The Upper East Side as Hip: Neighborhoods of burgeoning trendiness inspire tomfoolery aplenty. But when the neighborhood in question is one whose desirability is long established, the lies become a little more transparent.
A $1,395 studio “in the heart of the Upper East Side”: The generous reader can only assume that 1366 York 3C, dangerously close to the East River, is the neighborhood’s heart in some non-geographic sense. Or that an honest mistake has been made, as in the case of an “Upper East Side” apartment at West 72nd and Riverside Drive.
But another significant issue is misunderstanding why someone would want to live on the Upper East Side in the first place. This problem plagues a landlord offering $595 to $795 for rooms in shared apartments on York Avenue. “Students, young adults and young professionals hang out in hip and trendy bars, clubs and restaurants that are the hallmark of this area,” we learn. “Numerous Bars and Nightclubs are within walking distance in this Hip part of town.”
Following the ad’s suggestion to “Google ‘attractions in zip code 10021’” and discover “hundreds of venues, too numerous to list” yields such gems as the Czech National Tourist Office and Big Onion Walking Tours.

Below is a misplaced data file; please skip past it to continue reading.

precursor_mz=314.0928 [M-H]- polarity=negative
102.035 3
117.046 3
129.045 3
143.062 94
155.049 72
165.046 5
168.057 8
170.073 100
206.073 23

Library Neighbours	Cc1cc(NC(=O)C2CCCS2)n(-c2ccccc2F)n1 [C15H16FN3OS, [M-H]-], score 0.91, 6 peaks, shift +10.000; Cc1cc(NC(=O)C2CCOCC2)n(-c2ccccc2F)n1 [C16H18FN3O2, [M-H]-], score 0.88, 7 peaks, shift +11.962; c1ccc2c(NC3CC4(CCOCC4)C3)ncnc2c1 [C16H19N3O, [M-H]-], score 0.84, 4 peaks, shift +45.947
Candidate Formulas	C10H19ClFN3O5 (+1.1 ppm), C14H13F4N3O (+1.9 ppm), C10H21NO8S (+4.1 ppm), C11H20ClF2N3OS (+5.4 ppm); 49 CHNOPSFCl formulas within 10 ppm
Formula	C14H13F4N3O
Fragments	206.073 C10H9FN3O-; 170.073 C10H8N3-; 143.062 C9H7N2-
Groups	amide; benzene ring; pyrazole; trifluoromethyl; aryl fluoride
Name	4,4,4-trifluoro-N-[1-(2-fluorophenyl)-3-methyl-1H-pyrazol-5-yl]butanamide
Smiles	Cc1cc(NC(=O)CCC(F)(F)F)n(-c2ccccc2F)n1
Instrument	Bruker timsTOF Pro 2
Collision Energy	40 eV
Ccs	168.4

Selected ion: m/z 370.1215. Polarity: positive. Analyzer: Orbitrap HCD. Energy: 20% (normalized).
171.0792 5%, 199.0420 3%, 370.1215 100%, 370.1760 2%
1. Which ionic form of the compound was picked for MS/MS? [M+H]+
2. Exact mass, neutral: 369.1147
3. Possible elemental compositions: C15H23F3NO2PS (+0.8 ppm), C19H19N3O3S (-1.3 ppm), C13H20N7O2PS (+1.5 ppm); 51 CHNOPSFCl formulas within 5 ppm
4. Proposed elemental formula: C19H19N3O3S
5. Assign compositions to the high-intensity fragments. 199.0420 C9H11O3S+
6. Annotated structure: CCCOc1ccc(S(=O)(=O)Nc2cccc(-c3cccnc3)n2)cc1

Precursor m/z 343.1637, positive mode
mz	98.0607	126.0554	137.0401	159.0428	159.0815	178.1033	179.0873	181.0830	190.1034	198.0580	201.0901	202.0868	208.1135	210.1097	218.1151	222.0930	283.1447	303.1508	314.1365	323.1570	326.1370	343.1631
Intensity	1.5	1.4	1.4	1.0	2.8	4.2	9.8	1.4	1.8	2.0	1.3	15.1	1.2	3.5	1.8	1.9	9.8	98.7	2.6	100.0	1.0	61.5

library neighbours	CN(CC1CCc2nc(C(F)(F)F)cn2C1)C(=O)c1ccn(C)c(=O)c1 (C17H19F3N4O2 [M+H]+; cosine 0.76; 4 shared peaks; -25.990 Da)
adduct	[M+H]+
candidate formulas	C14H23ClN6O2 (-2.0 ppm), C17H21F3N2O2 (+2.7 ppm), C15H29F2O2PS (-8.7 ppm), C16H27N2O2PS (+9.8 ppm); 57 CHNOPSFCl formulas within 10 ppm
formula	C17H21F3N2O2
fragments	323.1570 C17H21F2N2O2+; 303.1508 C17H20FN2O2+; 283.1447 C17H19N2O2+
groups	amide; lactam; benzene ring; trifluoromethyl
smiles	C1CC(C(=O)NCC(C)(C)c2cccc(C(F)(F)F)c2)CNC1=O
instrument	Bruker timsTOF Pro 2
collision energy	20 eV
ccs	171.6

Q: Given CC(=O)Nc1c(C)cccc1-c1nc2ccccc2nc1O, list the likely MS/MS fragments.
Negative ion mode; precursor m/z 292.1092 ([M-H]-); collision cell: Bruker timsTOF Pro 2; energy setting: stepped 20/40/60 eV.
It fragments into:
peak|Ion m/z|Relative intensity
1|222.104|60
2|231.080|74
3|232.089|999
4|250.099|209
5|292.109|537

Trying to sell the hipness of cramped quarters on the Upper East Side: at first it looks like some sort of complicated reverse gentrification. But when the ad also cites the proximity of “World famous Sotheby’s auction house,” one begins to suspect it’s just ineptitude.
The $100 Apartment: Bargain hunting? Perhaps you would be interested in a “$100 COZY STUDIO IN LOVELY TOWNHOUSE ON BEST BLOCK IN TOWN.” But—the fine print: “Available for a $100 per night for a minuim [sic] of a one month stay.”
This sounds suspiciously like a $3,100 studio. Although February, hypothetically, could be yours for a mere $2,800.
Fine Fellas in FiDi: And finally, a lady-lech counterpoint to last week’s sex for security deposit confusion: $2,300 for a two-bedroom in “the best neighborhood for snagging a seriously great guy.” What neighborhood could that be?
Parentheses retained to suggest that these are humbling times for the seriously great guys of Wall Street.